If you notice papers piling up out front, grass growing longer than usual, weeds in the planter areas, etc., these may be signs of challenges in that home. Be vigilant and concerned. How better to show we live the mantra to “love thy neighbor”?
5 thoughts on “15 Ways To Get To Know Your Neighbors”
Awesome article and ideas! I was praying and thinking about this just last night! I think I’m going to have the kiddos help me bake cookies this week and drop them off (with notes) at neighbors’ houses. Thank you for another great post!
Hi Carrie, you are so cute! It’s so fun to bake cookies with our kids and grandkids. Now, I need to think of what kind I should bake!! I love your comment! I can almost smell the cookies from my house! Hugs! Linda
I don’t expect delivery from Utah to Ohio; but, my vote for cookies would be for toll house or Snickerdoodles, with Snickerdoodles being my absolute favorite. A handful hot from the oven with a big glass of milk makes even the coldest winter day, more cheerful.
Hi Ohio Prepper, LOL! Great comment!! I made a chocolate cake instead!! Happy Friday! Linda
This is a nice well thought out list; but, 6 doors down? That would be most of a mile here.
We are lucky to have a rural neighborhood where all of the neighbors either farm or keep animals. We provide power and water to a barn on the adjacent property from a tradition and land split going back nearly 4 decades, and the farmer who owns that barn keeps our driveway plowed in the winter, and occasionally helps when we need big things moved or holes dug.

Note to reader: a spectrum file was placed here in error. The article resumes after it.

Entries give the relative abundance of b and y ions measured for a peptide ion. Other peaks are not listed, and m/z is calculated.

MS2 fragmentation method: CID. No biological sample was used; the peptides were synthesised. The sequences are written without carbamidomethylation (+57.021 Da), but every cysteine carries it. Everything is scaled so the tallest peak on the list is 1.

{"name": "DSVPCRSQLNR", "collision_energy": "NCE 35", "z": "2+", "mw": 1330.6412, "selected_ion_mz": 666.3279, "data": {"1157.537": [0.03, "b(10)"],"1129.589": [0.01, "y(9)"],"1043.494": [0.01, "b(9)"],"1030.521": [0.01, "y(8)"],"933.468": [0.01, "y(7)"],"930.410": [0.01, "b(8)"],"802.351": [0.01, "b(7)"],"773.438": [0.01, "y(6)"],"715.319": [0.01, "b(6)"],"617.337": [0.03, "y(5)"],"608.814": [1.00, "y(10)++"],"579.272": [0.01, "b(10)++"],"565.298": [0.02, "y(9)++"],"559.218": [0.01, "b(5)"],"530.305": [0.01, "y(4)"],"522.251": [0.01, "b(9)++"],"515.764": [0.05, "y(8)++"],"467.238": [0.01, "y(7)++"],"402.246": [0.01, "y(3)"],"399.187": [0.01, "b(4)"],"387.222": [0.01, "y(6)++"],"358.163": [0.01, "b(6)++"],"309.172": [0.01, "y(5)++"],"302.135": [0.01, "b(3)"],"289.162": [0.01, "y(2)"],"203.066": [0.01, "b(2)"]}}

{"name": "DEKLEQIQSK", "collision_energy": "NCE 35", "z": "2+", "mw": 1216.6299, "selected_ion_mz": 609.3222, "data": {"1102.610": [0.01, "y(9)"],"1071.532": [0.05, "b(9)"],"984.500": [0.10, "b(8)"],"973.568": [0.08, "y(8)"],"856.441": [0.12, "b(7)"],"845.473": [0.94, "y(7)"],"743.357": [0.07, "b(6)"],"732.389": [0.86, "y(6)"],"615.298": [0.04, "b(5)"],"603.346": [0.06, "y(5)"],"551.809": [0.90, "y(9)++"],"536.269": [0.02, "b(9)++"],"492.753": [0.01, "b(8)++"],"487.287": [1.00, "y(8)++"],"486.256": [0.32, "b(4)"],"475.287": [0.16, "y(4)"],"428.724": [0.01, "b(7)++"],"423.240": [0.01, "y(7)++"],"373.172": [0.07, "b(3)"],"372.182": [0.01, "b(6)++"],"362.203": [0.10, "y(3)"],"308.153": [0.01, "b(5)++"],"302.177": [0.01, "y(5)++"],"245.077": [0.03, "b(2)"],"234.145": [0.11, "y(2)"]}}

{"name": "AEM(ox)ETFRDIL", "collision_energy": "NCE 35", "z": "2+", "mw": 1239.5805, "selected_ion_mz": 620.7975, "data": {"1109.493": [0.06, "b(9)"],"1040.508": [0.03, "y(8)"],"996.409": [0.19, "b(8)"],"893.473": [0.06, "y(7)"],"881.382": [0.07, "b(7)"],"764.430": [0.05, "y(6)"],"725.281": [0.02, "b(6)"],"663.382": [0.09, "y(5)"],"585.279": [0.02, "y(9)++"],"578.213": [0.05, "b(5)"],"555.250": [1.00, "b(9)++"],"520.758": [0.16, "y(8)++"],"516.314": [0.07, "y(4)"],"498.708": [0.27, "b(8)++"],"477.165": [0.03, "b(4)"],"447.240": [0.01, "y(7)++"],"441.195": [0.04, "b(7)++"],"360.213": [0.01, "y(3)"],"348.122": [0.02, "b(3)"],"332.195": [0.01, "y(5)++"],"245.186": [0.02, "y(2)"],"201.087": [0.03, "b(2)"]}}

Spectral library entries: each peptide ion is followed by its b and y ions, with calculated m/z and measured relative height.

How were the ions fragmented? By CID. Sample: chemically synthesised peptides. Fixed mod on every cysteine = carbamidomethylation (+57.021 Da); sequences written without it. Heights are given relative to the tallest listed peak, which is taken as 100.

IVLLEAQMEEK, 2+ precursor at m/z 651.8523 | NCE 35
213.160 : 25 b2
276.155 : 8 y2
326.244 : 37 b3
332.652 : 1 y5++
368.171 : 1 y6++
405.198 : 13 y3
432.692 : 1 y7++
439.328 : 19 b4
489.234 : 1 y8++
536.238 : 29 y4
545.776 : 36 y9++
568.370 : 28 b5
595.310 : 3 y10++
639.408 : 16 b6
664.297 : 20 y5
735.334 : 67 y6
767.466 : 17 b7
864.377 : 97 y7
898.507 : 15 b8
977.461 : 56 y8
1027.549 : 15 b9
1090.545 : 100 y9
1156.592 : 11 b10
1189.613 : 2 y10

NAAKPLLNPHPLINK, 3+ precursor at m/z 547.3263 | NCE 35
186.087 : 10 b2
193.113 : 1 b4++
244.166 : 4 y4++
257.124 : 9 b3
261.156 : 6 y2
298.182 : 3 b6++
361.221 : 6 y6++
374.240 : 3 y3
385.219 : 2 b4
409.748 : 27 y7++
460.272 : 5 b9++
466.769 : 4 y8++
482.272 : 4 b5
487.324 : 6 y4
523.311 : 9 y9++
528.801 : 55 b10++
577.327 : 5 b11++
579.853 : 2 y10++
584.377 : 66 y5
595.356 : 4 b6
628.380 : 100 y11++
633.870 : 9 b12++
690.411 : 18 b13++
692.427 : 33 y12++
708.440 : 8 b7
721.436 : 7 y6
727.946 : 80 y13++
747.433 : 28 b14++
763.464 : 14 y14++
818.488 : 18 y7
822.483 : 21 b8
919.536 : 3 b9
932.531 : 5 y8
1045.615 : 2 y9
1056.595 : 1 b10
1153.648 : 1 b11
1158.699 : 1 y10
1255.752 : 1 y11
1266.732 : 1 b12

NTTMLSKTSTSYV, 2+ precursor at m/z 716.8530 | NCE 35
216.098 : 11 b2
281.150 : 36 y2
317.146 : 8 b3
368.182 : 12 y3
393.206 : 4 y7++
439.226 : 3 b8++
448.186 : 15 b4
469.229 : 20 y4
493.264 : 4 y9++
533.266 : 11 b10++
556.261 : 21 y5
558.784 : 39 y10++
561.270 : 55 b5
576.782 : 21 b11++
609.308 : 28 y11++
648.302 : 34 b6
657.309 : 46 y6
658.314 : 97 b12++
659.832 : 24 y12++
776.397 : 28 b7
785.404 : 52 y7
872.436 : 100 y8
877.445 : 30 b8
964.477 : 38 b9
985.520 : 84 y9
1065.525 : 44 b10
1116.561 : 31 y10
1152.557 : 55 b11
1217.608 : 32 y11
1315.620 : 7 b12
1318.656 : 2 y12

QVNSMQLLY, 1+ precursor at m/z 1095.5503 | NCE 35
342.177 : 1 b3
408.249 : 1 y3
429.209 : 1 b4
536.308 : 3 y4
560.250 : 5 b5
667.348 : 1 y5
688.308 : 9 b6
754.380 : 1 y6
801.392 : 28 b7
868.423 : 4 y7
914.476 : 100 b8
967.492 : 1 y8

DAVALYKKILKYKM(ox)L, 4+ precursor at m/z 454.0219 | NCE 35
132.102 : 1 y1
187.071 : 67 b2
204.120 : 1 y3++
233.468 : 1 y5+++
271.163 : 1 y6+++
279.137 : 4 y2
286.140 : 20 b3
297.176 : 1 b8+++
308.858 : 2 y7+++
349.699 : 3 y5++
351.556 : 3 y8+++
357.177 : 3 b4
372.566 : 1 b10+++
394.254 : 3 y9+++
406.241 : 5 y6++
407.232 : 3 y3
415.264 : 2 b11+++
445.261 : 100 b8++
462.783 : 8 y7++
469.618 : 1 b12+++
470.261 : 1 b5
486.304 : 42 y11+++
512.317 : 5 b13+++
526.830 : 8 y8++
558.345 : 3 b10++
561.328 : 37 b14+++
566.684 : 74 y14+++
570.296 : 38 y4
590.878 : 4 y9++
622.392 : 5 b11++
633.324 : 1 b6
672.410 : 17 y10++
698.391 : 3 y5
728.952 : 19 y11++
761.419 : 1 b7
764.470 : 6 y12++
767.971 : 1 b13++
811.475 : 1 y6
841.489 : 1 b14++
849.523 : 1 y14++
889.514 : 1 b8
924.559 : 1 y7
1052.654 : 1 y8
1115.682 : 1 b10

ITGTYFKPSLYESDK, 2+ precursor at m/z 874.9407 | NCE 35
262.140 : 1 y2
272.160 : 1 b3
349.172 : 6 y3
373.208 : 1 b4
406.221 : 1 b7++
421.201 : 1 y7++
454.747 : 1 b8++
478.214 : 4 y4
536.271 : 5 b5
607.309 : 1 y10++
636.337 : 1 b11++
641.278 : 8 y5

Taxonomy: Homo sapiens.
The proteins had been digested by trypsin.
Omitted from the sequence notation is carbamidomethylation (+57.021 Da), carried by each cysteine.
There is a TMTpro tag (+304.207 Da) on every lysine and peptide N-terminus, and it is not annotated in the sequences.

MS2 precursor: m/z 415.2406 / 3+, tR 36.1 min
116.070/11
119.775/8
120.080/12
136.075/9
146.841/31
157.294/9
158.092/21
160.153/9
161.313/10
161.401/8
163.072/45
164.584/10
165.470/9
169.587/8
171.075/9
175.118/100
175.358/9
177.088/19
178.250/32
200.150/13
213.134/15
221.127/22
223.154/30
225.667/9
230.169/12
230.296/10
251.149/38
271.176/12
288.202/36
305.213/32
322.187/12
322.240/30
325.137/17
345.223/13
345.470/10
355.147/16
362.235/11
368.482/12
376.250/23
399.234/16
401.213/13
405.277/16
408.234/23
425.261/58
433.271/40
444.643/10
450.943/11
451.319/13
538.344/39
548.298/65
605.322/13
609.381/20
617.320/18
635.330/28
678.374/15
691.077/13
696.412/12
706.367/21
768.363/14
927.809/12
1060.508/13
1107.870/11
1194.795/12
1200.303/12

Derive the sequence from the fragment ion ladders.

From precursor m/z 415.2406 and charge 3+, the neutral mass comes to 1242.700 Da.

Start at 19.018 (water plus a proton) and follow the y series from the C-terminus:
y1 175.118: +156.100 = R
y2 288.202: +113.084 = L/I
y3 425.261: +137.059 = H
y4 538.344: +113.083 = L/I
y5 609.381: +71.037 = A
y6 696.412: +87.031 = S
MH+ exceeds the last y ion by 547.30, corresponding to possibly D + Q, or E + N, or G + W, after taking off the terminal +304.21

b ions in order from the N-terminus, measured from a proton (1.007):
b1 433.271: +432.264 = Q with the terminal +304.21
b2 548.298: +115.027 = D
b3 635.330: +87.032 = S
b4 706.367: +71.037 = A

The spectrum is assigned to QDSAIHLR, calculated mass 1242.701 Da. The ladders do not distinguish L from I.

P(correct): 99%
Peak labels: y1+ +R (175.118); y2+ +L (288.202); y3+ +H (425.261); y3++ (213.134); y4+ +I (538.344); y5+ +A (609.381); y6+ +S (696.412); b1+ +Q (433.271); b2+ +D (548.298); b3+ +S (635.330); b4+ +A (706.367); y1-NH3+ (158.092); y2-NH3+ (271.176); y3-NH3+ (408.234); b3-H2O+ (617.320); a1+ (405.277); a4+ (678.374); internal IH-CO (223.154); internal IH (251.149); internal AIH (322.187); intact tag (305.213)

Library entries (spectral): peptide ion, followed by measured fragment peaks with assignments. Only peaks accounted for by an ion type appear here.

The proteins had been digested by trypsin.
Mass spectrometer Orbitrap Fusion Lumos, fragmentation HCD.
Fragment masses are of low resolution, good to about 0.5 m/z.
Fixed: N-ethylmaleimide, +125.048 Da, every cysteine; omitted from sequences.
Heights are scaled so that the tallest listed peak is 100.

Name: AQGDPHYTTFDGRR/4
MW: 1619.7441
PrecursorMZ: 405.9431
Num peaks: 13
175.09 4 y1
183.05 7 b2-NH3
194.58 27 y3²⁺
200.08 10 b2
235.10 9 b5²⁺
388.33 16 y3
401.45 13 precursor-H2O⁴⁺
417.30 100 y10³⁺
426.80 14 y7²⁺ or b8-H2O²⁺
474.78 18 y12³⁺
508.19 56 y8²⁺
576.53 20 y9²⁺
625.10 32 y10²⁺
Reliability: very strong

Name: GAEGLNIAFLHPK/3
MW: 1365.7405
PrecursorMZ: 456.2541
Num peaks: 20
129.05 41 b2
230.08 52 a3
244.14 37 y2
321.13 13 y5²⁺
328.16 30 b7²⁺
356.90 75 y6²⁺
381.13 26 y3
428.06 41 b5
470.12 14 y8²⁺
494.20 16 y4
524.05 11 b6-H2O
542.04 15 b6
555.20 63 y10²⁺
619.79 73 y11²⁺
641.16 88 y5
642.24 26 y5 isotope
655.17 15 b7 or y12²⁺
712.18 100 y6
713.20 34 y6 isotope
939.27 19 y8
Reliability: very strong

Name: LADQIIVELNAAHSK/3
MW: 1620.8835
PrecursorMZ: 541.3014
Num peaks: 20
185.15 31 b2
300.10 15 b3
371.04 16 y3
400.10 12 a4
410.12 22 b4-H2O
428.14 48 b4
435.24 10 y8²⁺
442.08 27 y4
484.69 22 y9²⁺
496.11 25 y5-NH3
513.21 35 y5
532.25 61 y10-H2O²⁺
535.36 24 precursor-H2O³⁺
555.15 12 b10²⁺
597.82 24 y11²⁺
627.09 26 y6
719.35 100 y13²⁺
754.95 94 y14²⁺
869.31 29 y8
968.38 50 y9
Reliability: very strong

Directly adjacent are a married couple who run an animal sanctuary as a hobby; but, are actually both paramedics with one a fire chief and the other a nurse practitioner. We help each other with our animals and they both know that in a power outage, we have the whole house auto start generator and plenty of fuel and they are welcome here, to camp in our spare room or just to charge batteries, take a shower, or fill buckets to water their animals, since we both have wells and even a little help can be useful if the grid is down.
Rural living can be inconvenient and take some planning to make your trips to town count; but, I prefer it to living in any city, where I lived for almost half of my life.
It seems to me that rural living almost eliminates the need for your topic, since neighbors here seem to just get along and we always welcome any new folks to the neighborhood.
What a topic like this does for me, is make me glad that I live where I do, and have the neighbors I have.